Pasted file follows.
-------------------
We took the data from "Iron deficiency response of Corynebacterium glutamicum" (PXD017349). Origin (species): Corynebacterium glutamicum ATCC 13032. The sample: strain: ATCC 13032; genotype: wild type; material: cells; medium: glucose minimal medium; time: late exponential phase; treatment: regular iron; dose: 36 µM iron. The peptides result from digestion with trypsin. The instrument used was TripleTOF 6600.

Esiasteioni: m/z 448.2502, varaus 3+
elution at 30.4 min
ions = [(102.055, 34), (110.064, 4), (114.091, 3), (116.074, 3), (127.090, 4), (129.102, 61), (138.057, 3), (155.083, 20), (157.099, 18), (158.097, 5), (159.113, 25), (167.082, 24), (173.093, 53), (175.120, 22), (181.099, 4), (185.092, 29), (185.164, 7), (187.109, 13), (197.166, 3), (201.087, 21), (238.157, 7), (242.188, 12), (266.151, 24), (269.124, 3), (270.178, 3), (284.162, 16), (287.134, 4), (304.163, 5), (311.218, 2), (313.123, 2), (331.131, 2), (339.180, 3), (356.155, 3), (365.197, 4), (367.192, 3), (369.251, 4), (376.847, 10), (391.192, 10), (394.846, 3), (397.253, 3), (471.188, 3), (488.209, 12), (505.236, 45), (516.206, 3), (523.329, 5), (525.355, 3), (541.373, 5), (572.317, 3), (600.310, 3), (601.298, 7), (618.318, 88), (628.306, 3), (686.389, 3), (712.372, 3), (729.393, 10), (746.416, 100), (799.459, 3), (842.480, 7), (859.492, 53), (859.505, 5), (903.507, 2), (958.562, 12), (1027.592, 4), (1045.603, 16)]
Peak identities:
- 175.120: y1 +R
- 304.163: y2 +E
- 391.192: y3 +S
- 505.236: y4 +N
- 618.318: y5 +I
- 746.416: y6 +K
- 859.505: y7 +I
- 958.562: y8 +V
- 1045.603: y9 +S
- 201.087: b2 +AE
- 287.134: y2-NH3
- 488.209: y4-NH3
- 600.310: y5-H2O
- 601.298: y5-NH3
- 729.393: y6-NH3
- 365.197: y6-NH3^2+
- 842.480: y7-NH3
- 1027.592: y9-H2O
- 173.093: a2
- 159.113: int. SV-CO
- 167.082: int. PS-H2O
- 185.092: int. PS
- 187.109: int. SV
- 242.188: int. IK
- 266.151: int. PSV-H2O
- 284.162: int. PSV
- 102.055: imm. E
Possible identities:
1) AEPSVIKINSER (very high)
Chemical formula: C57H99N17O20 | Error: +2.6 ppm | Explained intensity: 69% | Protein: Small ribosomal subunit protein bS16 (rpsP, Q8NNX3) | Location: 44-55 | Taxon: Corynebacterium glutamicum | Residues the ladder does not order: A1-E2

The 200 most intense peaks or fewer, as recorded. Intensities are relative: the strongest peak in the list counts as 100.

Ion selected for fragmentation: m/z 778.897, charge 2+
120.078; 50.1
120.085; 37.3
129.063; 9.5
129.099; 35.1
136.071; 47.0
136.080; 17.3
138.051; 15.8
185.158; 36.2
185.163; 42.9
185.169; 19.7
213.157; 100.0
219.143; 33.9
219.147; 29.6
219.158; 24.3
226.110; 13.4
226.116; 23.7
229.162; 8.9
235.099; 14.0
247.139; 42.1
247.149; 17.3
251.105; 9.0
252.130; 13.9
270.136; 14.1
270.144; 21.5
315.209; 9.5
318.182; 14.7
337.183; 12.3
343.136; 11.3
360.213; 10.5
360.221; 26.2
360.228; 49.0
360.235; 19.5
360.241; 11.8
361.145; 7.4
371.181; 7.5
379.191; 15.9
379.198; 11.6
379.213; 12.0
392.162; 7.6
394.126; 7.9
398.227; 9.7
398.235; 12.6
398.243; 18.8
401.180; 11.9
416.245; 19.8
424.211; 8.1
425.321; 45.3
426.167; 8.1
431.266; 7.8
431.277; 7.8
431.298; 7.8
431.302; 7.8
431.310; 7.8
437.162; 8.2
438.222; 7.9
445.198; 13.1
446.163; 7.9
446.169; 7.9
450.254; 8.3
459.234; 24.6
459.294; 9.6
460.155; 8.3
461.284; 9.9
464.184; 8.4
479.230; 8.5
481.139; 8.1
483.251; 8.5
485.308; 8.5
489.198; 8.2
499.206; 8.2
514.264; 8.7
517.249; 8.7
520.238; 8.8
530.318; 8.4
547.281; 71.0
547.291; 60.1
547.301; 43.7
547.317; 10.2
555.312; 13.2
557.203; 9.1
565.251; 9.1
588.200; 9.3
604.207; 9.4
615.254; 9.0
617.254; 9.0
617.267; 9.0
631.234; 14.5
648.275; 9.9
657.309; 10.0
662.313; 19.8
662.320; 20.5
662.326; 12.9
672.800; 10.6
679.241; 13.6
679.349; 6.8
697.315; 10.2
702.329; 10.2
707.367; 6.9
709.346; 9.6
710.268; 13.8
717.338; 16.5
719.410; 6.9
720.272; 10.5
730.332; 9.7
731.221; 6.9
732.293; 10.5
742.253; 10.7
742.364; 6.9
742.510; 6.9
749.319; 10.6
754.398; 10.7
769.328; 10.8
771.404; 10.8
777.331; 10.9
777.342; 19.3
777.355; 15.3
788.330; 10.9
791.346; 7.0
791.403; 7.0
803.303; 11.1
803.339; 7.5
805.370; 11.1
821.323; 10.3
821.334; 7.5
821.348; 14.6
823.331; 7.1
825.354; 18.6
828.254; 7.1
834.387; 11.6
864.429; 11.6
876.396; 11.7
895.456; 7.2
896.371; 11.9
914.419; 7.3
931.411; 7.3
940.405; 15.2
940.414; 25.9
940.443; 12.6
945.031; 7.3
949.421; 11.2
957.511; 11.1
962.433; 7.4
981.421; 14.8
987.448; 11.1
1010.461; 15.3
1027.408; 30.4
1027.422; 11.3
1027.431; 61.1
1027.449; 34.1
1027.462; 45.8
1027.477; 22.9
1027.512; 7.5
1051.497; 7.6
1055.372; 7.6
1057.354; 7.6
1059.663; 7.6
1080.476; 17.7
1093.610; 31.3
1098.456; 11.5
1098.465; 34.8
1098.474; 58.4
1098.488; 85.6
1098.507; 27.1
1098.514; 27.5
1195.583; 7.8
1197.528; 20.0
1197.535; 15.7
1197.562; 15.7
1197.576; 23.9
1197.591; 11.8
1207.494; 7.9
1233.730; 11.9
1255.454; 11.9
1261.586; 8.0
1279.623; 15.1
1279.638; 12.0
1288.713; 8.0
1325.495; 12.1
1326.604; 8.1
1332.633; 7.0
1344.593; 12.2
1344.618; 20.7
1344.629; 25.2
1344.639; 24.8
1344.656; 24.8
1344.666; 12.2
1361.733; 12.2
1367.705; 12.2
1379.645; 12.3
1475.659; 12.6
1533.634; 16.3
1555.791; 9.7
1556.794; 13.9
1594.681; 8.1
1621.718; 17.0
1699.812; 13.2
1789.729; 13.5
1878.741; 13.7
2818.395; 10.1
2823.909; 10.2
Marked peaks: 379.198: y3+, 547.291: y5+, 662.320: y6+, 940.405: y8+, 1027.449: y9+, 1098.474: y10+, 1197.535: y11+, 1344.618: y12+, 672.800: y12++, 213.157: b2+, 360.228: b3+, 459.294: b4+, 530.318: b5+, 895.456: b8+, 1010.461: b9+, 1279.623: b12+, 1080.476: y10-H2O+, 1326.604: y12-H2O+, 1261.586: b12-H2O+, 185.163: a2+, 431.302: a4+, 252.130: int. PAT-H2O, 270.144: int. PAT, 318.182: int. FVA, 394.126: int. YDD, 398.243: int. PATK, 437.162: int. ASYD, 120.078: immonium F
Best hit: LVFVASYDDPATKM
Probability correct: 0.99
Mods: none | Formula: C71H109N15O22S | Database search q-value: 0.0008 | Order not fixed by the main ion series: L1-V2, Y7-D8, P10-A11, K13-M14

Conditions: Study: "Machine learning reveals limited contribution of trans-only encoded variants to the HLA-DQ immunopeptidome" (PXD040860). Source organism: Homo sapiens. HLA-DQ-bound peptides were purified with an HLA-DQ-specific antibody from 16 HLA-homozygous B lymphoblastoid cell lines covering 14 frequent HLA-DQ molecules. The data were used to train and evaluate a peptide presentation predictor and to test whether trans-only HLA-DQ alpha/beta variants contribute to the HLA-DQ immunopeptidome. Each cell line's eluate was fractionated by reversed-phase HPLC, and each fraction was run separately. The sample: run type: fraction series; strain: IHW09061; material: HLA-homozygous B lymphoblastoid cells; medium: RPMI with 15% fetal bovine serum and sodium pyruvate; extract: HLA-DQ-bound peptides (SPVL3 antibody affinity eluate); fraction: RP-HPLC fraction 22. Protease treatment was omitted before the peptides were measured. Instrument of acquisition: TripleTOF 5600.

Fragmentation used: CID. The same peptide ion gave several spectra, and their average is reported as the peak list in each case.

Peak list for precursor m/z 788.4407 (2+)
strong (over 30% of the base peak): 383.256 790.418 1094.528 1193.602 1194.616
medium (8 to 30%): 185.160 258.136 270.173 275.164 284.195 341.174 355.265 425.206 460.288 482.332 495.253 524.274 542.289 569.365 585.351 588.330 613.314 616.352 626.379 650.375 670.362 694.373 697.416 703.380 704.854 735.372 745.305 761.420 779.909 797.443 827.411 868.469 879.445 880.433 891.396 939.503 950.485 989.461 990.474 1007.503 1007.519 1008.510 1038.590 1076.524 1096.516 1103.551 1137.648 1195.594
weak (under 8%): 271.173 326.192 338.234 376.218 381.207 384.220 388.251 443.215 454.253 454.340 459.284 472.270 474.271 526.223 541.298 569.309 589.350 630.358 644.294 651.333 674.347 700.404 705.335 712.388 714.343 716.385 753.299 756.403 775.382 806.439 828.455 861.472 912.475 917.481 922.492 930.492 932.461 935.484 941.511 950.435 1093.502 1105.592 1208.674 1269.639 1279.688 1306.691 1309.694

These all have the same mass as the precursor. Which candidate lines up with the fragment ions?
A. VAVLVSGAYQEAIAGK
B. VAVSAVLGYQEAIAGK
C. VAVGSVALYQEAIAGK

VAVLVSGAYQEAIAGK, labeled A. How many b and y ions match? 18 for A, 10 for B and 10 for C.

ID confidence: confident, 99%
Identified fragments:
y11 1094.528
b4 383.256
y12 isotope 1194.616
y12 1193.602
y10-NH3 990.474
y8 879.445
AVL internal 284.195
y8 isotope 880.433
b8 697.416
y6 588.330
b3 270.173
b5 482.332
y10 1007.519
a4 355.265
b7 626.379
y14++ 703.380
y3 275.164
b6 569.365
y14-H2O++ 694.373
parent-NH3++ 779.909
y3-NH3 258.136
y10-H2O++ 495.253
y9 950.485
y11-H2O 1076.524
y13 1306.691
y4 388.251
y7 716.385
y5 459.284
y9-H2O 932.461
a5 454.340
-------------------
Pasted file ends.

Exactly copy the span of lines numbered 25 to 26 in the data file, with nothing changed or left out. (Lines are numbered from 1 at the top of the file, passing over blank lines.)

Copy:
- 159.113: int. SV-CO
- 167.082: int. PS-H2O